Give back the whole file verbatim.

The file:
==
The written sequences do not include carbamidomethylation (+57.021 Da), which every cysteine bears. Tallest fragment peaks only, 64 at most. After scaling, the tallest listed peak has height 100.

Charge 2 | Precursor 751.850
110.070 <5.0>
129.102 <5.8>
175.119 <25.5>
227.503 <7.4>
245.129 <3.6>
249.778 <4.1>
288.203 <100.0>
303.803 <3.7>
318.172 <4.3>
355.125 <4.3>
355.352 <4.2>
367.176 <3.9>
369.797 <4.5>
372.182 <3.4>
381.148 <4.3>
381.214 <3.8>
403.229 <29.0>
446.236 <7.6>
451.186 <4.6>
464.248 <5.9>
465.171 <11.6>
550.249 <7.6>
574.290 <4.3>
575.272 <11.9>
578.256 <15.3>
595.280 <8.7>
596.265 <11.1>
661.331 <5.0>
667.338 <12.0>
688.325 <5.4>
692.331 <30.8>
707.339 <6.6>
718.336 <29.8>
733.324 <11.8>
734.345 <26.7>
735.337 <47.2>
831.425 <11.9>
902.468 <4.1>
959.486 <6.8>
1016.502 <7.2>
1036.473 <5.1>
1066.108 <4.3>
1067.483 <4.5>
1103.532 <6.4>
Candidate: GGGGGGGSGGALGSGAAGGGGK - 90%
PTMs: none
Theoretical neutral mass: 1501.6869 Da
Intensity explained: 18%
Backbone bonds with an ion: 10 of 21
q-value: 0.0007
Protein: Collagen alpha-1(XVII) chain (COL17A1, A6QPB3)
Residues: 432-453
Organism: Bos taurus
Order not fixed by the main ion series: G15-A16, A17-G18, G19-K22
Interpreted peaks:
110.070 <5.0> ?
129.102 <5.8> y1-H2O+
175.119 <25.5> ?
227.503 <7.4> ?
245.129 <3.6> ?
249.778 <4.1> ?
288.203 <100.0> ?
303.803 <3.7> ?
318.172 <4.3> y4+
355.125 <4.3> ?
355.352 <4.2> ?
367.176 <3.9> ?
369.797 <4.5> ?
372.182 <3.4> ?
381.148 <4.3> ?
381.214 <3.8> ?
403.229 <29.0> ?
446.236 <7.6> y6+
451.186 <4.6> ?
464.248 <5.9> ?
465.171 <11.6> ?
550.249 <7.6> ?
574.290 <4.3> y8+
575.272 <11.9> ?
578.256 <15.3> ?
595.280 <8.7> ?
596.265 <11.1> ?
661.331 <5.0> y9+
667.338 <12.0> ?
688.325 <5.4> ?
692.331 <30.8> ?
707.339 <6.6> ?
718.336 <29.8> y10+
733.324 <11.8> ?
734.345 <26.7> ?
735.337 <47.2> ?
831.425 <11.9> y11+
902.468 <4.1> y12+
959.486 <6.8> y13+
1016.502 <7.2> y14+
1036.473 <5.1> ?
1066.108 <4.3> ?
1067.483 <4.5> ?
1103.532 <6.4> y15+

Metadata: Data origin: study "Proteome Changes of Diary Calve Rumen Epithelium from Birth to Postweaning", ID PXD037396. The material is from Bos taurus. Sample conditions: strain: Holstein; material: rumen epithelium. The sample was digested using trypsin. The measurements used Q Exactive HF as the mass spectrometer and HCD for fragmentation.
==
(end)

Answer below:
The written sequences do not include carbamidomethylation (+57.021 Da), which every cysteine bears. Tallest fragment peaks only, 64 at most. After scaling, the tallest listed peak has height 100.

Charge 2 | Precursor 751.850
110.070 <5.0>
129.102 <5.8>
175.119 <25.5>
227.503 <7.4>
245.129 <3.6>
249.778 <4.1>
288.203 <100.0>
303.803 <3.7>
318.172 <4.3>
355.125 <4.3>
355.352 <4.2>
367.176 <3.9>
369.797 <4.5>
372.182 <3.4>
381.148 <4.3>
381.214 <3.8>
403.229 <29.0>
446.236 <7.6>
451.186 <4.6>
464.248 <5.9>
465.171 <11.6>
550.249 <7.6>
574.290 <4.3>
575.272 <11.9>
578.256 <15.3>
595.280 <8.7>
596.265 <11.1>
661.331 <5.0>
667.338 <12.0>
688.325 <5.4>
692.331 <30.8>
707.339 <6.6>
718.336 <29.8>
733.324 <11.8>
734.345 <26.7>
735.337 <47.2>
831.425 <11.9>
902.468 <4.1>
959.486 <6.8>
1016.502 <7.2>
1036.473 <5.1>
1066.108 <4.3>
1067.483 <4.5>
1103.532 <6.4>
Candidate: GGGGGGGSGGALGSGAAGGGGK - 90%
PTMs: none
Theoretical neutral mass: 1501.6869 Da
Intensity explained: 18%
Backbone bonds with an ion: 10 of 21
q-value: 0.0007
Protein: Collagen alpha-1(XVII) chain (COL17A1, A6QPB3)
Residues: 432-453
Organism: Bos taurus
Order not fixed by the main ion series: G15-A16, A17-G18, G19-K22
Interpreted peaks:
110.070 <5.0> ?
129.102 <5.8> y1-H2O+
175.119 <25.5> ?
227.503 <7.4> ?
245.129 <3.6> ?
249.778 <4.1> ?
288.203 <100.0> ?
303.803 <3.7> ?
318.172 <4.3> y4+
355.125 <4.3> ?
355.352 <4.2> ?
367.176 <3.9> ?
369.797 <4.5> ?
372.182 <3.4> ?
381.148 <4.3> ?
381.214 <3.8> ?
403.229 <29.0> ?
446.236 <7.6> y6+
451.186 <4.6> ?
464.248 <5.9> ?
465.171 <11.6> ?
550.249 <7.6> ?
574.290 <4.3> y8+
575.272 <11.9> ?
578.256 <15.3> ?
595.280 <8.7> ?
596.265 <11.1> ?
661.331 <5.0> y9+
667.338 <12.0> ?
688.325 <5.4> ?
692.331 <30.8> ?
707.339 <6.6> ?
718.336 <29.8> y10+
733.324 <11.8> ?
734.345 <26.7> ?
735.337 <47.2> ?
831.425 <11.9> y11+
902.468 <4.1> y12+
959.486 <6.8> y13+
1016.502 <7.2> y14+
1036.473 <5.1> ?
1066.108 <4.3> ?
1067.483 <4.5> ?
1103.532 <6.4> y15+

Metadata: Data origin: study "Proteome Changes of Diary Calve Rumen Epithelium from Birth to Postweaning", ID PXD037396. The material is from Bos taurus. Sample conditions: strain: Holstein; material: rumen epithelium. The sample was digested using trypsin. The measurements used Q Exactive HF as the mass spectrometer and HCD for fragmentation.